How beside the point will the final days of the federal election campaign get?
Consider the latest hiccup in a hurricane over a botched question-and-answer Thursday (October 9) involving local CTV anchor Steve Murphy and federal Liberal Leader Stéphane Dion.
During the taping of an interview with the Liberal leader, Murphy asked: “If you were prime minister now, what would you have done about the economy and this crisis that Mr. Harper hasn't done?”
Dion looked puzzled. “If I had been prime minister two-and-a-half years ago?”
“If you were the prime minister right now…” Murphy responded.
Dion began to explain—repeating his post-debate mantra about his 30-day plan—but seemed to get confused and asked to begin the question again.
There’s nothing especially unusual about this sausage-making interview moment, except that CTV decided to broadcast it for all to see. One of the luxuries of a pre-taped interview is the ability to stop and start. Often, there’s a technical glitch and the producers want the question and answer repeated. Sometimes the interviewee, as Dion did, gets confused in mid-answer and asks for a second chance. Most often, it’s the interviewer who blows an intro, or gets caught up in a question with one too many sub-clauses, stops suddenly, turns and asks the camera operator, or the unseen controller in the control room: “Can we do that again?”
One can also understand why Dion—or any of the other party leaders, in fact—might be momentarily confused by a question at this late stage of an exhausting 38-day marathon criss-cross-the-Canadian-time-zone campaign.
Is it significant?
The Globe and Mail (which is owned by the same company that owns CTV and has developed an annoying habit of hyping anything CTV does) apparently thought so.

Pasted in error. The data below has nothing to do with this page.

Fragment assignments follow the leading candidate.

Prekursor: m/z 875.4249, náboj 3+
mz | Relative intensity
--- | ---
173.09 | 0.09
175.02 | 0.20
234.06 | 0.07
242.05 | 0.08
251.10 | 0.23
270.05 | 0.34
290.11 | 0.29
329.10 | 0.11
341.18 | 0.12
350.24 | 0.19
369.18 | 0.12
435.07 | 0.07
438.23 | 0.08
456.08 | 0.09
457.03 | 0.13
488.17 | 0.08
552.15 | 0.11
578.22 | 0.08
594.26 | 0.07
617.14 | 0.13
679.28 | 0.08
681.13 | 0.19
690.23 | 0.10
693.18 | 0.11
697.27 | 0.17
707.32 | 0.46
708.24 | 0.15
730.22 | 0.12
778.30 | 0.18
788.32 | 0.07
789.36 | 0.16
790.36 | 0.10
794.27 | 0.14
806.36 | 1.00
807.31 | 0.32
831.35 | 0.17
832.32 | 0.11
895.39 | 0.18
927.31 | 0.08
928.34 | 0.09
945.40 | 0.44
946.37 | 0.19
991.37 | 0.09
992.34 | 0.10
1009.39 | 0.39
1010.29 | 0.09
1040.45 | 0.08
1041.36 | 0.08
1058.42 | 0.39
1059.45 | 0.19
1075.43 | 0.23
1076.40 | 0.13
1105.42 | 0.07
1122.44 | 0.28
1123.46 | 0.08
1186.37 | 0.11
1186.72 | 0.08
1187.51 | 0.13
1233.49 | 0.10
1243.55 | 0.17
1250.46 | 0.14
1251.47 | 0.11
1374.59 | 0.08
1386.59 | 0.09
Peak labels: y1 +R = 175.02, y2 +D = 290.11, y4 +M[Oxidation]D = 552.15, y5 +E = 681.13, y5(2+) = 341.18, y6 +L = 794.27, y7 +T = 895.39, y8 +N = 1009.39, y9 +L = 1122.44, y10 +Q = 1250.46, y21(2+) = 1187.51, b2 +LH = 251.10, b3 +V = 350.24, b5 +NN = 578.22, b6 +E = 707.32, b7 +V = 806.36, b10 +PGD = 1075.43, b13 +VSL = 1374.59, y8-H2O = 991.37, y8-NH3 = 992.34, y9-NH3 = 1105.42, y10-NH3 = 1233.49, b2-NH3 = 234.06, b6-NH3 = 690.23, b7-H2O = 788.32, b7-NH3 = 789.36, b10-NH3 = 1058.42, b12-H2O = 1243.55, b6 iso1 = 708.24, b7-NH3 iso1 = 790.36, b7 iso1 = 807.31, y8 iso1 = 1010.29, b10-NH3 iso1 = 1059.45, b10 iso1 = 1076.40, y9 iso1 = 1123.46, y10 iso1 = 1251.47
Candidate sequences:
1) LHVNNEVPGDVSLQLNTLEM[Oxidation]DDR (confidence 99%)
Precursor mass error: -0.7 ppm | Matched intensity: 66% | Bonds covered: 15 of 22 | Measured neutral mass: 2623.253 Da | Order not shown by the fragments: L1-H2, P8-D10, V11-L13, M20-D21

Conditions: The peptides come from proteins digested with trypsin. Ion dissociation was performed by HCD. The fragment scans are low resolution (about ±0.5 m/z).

Dion, the Globe breathlessly reported this morning (October 10), “whose campaign gained some momentum this week, suddenly faced questions about his abilities last night after a question about the economic crisis had to be repeated to him three times in a laborious television interview.”
Stephen Harper, according to the Globe report, delayed his campaign plane so he could watch the Dion debacle and then did the very unusual for him—met with reporters more than once during a day—to make way-too-much of the moment.
“When you're running a trillion-and-a-half-dollar economy you don't get a chance to have do-overs, over and over again,” Harper lectured. “What this incident actually indicates very clearly is Mr. Dion and the Liberal Party really don't know what they would do on the economy.”
Uh… not even close. What this incident really indicates is just how easy it has been in this campaign to divert media attention from the issues that matter and from the actual positions of the various parties on them.
One final note: CTV’s handling of the Great Gaffe Moment of October 9 merits further consideration. The Globe says “the Liberals asked the network not to air the portion in which Mr. Dion appears confused, but CTV felt it was their responsibility to show it.” (The episode is, of course, also posted on YouTube).
CTV is probably correct to have broadcast the exchange in the interests of transparency. That said, given that such stops-and-starts are common in the business, it probably should have established ground rules in advance so Dion—or any other interviewee—would be aware of the potential consequences of asking to re-take a particular question and answer. And CTV should have been upfront with its viewers too about just how often this sort of thing happens in the real-world of television news—including cases involving its own reporters and anchors.
Perhaps, in the interests of real transparency, it could have broadcast some excerpts from its own blooper reels to highlight exactly how messy the sausage-making can sometimes get. Or perhaps those are best left on the cutting room floor. Or for a laugh at the annual staff Christmas party.